Converting Mathematica list of values into boolean list

First of all, sorry for the confused title.

What I want to do is to convert `{1, 4, 9}` to:

``````{True, False, False, True, False, False, False, False, True}
``````

That is, only the indexes from the first list will have value `True`, the rest will be `False`.

I sense there is some really simple solution, but I am quite new to both Mathematica and functional programming. I could do it iteratively, in a loop, but there has to be something that works with the list as a whole. Right? :)

EDIT: to show that I tried to do something before I asked, here's my progress so far:

``````first={1,4,9}
ReplacePart[Table[False, {x, Max[first]}], {1} -> True]
(* gives {True, False, False, False, False, False, False, False, False} *)
``````

Unfortunately, it doesn't work with `{1,4,9} -> True`, but would work with `{1 -> True, 4 -> True, 9 -> True}`. But I don't know how to get to that...

EDIT 2: got it.

``````ReplacePart[Table[False, {x, Max[first]}], Table[x -> True, {x, first}]]
``````

I'd still love to see your solutions! This one seems like an ugly hack to me ... :)

Here's a simple approach:

``````first = {1, 4, 9};
list = ConstantArray[False, Max@first];
list[[first]] = True;

list
Out[1]= {True, False, False, True, False, False, False, False, True}
``````

Here's the above solution written as a convenient function:

``````Clear[convertIndices]
convertIndices[index_List] :=
Module[{list = ConstantArray[False, Max@index]},
list[[index]] = True; list]
``````

Usage:

``````convertIndices@{1, 4, 9}
Out[2]= {True, False, False, True, False, False, False, False, True}
``````
• `list[[first]] = True` never occured to me. That's the thing I've been looking for. :) Simple, beautiful. Thanks! – Martin Janiczek Nov 5 '11 at 21:58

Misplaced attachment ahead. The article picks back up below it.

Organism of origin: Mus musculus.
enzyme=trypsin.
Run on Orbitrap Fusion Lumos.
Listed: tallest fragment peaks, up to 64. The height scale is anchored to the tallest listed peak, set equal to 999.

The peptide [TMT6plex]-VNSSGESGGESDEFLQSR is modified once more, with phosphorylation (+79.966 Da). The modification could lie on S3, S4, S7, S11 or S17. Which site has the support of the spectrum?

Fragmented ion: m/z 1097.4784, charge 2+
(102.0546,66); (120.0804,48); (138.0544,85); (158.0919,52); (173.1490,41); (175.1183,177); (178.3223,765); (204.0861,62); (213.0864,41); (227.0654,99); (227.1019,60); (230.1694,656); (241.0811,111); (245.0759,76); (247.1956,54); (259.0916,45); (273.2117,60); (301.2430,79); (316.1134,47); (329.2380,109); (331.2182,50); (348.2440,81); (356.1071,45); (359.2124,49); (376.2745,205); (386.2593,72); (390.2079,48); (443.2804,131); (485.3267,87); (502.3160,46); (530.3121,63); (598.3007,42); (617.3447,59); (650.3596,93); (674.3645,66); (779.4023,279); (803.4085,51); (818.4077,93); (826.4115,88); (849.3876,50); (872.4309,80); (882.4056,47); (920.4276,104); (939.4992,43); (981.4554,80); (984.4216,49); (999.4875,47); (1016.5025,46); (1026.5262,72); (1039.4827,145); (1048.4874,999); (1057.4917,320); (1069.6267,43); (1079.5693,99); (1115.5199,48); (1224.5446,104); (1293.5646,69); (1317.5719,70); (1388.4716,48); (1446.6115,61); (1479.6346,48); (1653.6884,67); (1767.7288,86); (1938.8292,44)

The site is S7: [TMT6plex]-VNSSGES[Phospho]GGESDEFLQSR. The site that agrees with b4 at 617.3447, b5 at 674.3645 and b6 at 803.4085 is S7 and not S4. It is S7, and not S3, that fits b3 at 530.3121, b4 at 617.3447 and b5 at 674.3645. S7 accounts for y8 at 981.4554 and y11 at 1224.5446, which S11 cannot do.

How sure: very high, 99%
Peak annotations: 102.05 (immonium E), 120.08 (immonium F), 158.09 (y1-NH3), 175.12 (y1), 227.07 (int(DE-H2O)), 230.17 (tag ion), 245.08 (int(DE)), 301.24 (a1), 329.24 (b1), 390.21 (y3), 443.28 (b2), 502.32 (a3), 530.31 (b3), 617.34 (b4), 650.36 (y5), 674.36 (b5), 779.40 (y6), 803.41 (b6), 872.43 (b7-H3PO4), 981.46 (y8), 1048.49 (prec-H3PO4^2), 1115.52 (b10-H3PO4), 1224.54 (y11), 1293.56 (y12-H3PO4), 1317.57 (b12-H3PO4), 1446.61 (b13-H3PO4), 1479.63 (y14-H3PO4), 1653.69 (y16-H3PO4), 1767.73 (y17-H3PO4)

• I've written it above as a convenient function so that all you need to do is pass a list to it. Please see my edit. – abcd Nov 5 '11 at 22:01
• +1, certain modes of thought are persistent, and I never would have considered `list[[first]]=True` as I don't think about setting individual elements of a `List`. – rcollyer Nov 8 '11 at 3:31
• And, of course, there goes any chance of me ever catching up. :P – rcollyer Nov 8 '11 at 3:32
• Now all I need to do is get rid of Mr.Wizard and I'll be at the top of the tag for this month :D – abcd Nov 8 '11 at 4:42

I would use `SparseArray` for this operation. In my opinion it is very easy to understand, and it is also efficient, especially when a low percentage of indices are True.

``````true = {1, 4, 9};
SparseArray[(List /@ true) -> True, Automatic, False]
``````

Alternatively with `Transpose` (which looks better when pasted into Mathematica):

``````SparseArray[{true}\[Transpose] -> True, Automatic, False]
``````

You can use `Normal` if you must convert the output to a normal array, but most operations will not require that.

Also, sacrificing practicality for terseness:

``````#==1 & /@ SparseArray[List /@ true -> 1]
``````

Actually, I would have used Yoda's answer myself, but here's an alternative:

``````first = {1, 4, 9};
MemberQ[first, #] & /@ Range[Max[first]]

(* ===> {True, False, False, True, False, False, False, False, True}*)
``````

Or this one:

``````Or @@@ Outer[Equal, Range[Max[first]], first]

(* ===> {True, False, False, True, False, False, False, False, True}*)
``````

Both have the advantage that they skip Yoda's `ConstantArray` initialization step.

• I wouldn't actually call it an advantage. Try `first = {1,4,10^6}`. On my machine, your solutions take ~2s and ~1.5s respectively, whereas mine takes only ~0.035s. – abcd Nov 5 '11 at 22:28
• @Yoda I wasn't referring to execution speed but to typing effort ;-) – Sjoerd C. de Vries Nov 5 '11 at 22:31